âThatâs not happening,â senior Tillerson adviser R.C. Hammond told reporters aboard the secretaryâs flight from Beijing. âThere is a means by which the countries can engage with each other,â Hammond said, adding, âNorth Korean officials show no indication that they are interested in or ready for talks on denuclearization.â
In Washington, a senior administration official said immediately after the secretaryâs comments, âI wouldnât read too much into that.â
Sen. Bob Corker (R-Tenn.), chairman of the Senate Foreign Relations Committee, warned Sunday that âif we donât ramp up the diplomatic sideÂ .â.â. itâs possible that we end up cornered.â
âI think thereâs more going on than meets the eye,â Corker said on NBCâs âMeet the Press.â While the Trump administration and the United Nations have rapidly increased sanctions against Pyongyang, he said, âI think Tillerson understands that every intelligence agency we have says thereâs no amount of economic pressure you can put on North Korea to get them to stop this program because they view this as their survival.Â .â.â. Weâre moving to a place where weâre going to end up with a binary choice soon.â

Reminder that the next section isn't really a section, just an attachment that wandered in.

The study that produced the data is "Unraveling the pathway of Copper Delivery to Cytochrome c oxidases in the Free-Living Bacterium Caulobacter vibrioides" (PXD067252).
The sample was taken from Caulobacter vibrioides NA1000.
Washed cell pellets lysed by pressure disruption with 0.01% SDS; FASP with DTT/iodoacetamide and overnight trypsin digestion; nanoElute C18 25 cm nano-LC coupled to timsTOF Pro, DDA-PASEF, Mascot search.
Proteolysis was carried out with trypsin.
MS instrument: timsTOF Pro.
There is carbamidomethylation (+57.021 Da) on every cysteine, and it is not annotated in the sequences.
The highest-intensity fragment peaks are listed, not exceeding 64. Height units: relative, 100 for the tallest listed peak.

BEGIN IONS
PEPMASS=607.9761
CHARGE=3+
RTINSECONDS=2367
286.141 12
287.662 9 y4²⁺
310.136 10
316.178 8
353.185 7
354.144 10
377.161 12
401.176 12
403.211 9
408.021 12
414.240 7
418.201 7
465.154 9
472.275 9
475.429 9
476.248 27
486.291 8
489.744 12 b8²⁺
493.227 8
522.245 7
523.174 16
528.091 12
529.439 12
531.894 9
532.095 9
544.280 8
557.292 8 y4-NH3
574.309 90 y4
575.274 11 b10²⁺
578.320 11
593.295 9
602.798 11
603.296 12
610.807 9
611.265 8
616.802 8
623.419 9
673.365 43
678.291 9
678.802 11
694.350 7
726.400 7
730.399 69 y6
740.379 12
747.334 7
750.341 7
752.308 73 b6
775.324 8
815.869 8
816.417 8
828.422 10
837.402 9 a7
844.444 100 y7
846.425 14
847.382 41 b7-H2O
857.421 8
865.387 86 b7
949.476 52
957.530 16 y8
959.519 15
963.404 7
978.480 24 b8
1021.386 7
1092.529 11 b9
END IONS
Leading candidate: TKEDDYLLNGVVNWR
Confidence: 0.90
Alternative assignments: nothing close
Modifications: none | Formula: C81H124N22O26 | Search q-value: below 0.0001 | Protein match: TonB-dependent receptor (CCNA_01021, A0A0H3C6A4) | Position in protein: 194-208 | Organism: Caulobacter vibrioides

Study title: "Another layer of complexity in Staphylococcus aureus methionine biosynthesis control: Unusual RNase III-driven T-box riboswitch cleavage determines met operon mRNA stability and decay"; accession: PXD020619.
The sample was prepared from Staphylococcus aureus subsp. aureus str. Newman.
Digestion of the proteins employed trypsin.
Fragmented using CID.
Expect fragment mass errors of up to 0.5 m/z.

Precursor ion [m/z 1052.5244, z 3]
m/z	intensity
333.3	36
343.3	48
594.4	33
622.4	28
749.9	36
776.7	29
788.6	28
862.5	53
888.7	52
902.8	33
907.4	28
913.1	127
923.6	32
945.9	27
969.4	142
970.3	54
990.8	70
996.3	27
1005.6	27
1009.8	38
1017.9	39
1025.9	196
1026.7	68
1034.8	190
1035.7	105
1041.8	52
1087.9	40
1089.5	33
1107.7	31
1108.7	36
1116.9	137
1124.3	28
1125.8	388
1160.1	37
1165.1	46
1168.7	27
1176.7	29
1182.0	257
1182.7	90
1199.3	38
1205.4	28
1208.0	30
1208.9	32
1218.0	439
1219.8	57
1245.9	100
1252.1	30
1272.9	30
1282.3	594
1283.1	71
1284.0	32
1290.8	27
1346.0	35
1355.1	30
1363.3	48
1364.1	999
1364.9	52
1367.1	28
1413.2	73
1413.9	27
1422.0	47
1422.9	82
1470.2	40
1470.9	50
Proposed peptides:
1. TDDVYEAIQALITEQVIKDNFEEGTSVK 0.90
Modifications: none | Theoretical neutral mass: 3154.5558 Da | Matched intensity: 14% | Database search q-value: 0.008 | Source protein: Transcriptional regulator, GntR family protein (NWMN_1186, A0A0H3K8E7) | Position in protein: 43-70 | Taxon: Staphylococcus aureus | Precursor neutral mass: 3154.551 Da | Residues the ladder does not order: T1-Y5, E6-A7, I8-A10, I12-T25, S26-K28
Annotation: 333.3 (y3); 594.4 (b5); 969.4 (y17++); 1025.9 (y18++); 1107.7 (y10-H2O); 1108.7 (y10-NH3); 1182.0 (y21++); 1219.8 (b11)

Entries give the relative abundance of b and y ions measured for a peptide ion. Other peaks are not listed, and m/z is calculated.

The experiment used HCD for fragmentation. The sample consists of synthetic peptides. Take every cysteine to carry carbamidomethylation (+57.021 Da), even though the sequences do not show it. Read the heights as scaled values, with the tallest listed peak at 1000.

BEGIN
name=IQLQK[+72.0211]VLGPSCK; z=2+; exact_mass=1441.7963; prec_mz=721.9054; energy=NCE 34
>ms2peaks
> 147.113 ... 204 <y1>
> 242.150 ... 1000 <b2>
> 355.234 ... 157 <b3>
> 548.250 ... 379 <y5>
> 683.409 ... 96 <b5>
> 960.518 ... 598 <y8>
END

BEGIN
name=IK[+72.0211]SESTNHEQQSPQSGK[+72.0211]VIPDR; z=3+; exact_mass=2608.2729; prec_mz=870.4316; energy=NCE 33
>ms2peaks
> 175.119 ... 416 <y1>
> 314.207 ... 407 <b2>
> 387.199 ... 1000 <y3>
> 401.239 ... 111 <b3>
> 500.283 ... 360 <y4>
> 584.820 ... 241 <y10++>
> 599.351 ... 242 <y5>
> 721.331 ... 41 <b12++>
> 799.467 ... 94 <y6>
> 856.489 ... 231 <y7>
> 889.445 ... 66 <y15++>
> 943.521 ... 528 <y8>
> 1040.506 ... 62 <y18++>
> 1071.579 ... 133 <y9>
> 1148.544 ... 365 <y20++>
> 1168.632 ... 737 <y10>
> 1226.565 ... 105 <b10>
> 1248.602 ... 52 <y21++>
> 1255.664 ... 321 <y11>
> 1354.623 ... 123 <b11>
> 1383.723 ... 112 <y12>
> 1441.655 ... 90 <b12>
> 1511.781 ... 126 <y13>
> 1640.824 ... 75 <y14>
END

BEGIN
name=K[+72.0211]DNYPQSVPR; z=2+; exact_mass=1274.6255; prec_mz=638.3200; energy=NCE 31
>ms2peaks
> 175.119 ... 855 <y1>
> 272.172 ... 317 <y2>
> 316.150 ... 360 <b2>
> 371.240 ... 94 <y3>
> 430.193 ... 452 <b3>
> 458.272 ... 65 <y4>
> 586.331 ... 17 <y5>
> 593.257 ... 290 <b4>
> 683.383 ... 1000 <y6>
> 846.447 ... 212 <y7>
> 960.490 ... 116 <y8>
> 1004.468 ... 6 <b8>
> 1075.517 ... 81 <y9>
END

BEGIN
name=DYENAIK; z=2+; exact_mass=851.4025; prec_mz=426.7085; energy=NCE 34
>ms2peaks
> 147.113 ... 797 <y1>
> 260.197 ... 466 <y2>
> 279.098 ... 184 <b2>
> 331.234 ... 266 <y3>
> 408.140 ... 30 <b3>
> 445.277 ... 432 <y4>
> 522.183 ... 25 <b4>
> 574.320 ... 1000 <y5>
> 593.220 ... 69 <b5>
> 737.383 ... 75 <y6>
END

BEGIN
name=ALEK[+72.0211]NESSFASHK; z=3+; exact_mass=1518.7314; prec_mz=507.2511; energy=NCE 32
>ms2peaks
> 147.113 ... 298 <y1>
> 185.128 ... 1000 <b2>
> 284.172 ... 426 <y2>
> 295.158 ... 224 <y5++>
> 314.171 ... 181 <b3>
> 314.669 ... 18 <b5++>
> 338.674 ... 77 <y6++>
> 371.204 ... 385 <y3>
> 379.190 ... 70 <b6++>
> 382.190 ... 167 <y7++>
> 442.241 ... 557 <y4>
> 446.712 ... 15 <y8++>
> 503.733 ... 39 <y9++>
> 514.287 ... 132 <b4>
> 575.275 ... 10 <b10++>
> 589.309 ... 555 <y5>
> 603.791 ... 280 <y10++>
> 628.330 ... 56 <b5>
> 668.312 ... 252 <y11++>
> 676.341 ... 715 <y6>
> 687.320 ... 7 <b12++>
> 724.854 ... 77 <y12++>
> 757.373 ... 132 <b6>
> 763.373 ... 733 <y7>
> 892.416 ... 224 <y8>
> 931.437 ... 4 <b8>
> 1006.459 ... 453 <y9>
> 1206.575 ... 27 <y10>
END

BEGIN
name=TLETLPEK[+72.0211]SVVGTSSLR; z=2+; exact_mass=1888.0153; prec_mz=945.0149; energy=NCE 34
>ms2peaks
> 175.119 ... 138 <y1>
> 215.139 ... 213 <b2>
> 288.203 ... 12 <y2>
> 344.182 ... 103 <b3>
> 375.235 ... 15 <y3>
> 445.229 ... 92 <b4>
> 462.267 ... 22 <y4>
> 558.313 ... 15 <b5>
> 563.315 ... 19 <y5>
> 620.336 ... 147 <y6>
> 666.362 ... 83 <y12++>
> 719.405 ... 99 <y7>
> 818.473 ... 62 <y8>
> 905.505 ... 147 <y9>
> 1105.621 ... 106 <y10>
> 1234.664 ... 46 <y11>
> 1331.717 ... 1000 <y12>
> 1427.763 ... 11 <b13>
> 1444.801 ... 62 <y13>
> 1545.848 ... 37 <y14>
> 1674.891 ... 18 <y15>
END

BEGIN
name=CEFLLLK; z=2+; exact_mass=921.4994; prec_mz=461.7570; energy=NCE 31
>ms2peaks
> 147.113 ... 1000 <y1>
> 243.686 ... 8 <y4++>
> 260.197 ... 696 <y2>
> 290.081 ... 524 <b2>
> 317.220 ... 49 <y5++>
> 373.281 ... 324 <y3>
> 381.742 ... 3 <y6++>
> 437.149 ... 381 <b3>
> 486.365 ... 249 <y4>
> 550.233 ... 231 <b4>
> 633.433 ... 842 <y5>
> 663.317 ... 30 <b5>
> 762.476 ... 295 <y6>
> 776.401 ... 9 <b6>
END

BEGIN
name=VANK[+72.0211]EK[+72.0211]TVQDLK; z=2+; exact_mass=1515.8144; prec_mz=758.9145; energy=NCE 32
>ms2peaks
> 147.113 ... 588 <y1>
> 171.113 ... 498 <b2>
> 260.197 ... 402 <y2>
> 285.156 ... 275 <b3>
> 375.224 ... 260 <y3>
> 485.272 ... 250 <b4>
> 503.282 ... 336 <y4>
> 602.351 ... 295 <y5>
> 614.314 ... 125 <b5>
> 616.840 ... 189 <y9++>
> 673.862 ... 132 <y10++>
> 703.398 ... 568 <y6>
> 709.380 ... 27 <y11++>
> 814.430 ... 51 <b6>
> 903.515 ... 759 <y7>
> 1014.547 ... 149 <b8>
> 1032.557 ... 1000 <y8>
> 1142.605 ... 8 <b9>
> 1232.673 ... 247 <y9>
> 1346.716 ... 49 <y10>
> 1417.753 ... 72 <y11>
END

Shortly after Corkerâs appearance, Trump tweeted again. âBeing nice to Rocket Man hasnât worked in 25 years, why would it work now? Clinton failed, Bush failed, and Obama failed. I wonât fail.â
Kim, who was preceded by his father and grandfather, has been in power since late 2011.
Tillerson, a former ExxonMobil chief executive with no previous diplomatic experience, has been under a broader cloud in office, with lawmakers and others criticizing the slow pace of diplomatic appointments, his acquiescence to massive budget cuts proposed by the White House, and the State Departmentâs lack of visibility on a number of issues.
Deputy Secretary of State John J. Sullivan acknowledged at a House Foreign Affairs Committee hearing last week that department morale was low.